When Melly Schwartz was a child growing up downstate in Danville, scavenging for interesting cast-offs was her “greatest delight.”
“I’m a garbage picker from way back,” Schwartz, of Northbrook, says. ” I love to reinvent things.”
Take, for instance, the black-rimmed oval mirror hanging in the upstairs hallway of the two-story home she shares with her husband, Mitch, and where she raised her three grown children.
“It had an oval shape, so it came to me instantly,” Schwartz says of the odd-shaped ten-speed tire she spied hanging on the wall during a garage sale.
“It wasn’t for sale, but he sold it to me for five dollars,” she says. “Of course I had to wait to find a mirror.”
The tire’s aged and mottled rubber rim looks more like swanky snakeskin than Schwinn-recycling, and a tassel disguises the cut she made in the old bicycle tire to add the perfectly-sized mirror she ultimately found.
But scoring interesting pieces at rock bottom prices isn’t the only reason Schwartz enjoys her hobby. The artist thinks of other people’s junk as her canvas. And she isn’t the only North Shore resident trawling the alleys as a creative outlet.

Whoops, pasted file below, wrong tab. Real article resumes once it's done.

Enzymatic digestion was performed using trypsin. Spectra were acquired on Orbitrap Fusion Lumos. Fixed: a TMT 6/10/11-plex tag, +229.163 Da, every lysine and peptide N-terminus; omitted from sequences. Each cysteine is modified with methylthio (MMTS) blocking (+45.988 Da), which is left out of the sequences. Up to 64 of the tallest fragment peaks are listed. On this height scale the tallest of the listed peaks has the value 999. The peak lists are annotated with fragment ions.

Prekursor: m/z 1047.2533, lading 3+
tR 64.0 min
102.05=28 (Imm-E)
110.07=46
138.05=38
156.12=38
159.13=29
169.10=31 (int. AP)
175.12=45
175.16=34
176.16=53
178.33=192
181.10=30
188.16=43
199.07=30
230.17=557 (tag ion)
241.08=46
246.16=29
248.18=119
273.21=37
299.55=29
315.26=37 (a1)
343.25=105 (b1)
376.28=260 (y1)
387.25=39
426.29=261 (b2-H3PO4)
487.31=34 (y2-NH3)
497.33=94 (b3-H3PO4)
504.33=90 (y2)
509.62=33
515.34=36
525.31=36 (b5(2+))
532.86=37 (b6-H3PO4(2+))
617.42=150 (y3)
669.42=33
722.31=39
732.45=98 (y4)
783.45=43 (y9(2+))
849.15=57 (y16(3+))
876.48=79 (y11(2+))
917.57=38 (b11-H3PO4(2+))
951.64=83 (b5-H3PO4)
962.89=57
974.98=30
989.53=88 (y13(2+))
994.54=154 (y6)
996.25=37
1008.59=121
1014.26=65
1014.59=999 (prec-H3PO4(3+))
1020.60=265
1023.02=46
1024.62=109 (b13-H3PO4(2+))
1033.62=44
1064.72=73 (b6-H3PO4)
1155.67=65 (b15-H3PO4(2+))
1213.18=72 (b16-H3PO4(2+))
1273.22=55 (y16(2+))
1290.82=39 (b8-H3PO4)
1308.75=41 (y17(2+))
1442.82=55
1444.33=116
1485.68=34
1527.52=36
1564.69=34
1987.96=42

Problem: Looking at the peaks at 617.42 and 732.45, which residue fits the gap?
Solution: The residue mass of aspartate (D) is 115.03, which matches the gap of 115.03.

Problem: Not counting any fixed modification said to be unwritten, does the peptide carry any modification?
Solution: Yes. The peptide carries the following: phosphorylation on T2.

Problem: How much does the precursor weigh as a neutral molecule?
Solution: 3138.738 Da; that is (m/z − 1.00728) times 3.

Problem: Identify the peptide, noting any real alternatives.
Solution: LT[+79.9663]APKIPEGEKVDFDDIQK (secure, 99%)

Evanston resident and mother of five, Diana Durkes started picking up odds and ends when her now-grown, firstborn daughter was a baby, and she was hooked.
“I love the idea of taking nothings and making them into somethings,” Durkes says. “There’s a mental editor inside me that says, ‘What if we changed this? How would that look?’”
While both women do it first and foremost for fun, the public’s growing appreciation for vintage pieces coupled with a heightened awareness about the importance of recycling has created a market for their work. Schwartz works on custom pieces out of her Northbrook studio, Turn the Tables, and sells miscellaneous pieces at the Highland Park shop Baby Dreams.
Durkes also sells her creations through her blog and at flea markets. She just let go her all-time favorite, an occasional chair painted black, the seat upholstered with bright multi-colored ribbons.
“I like to work with chairs,” she says. “There are a universe of styles in a chair, a universe of possibilities.”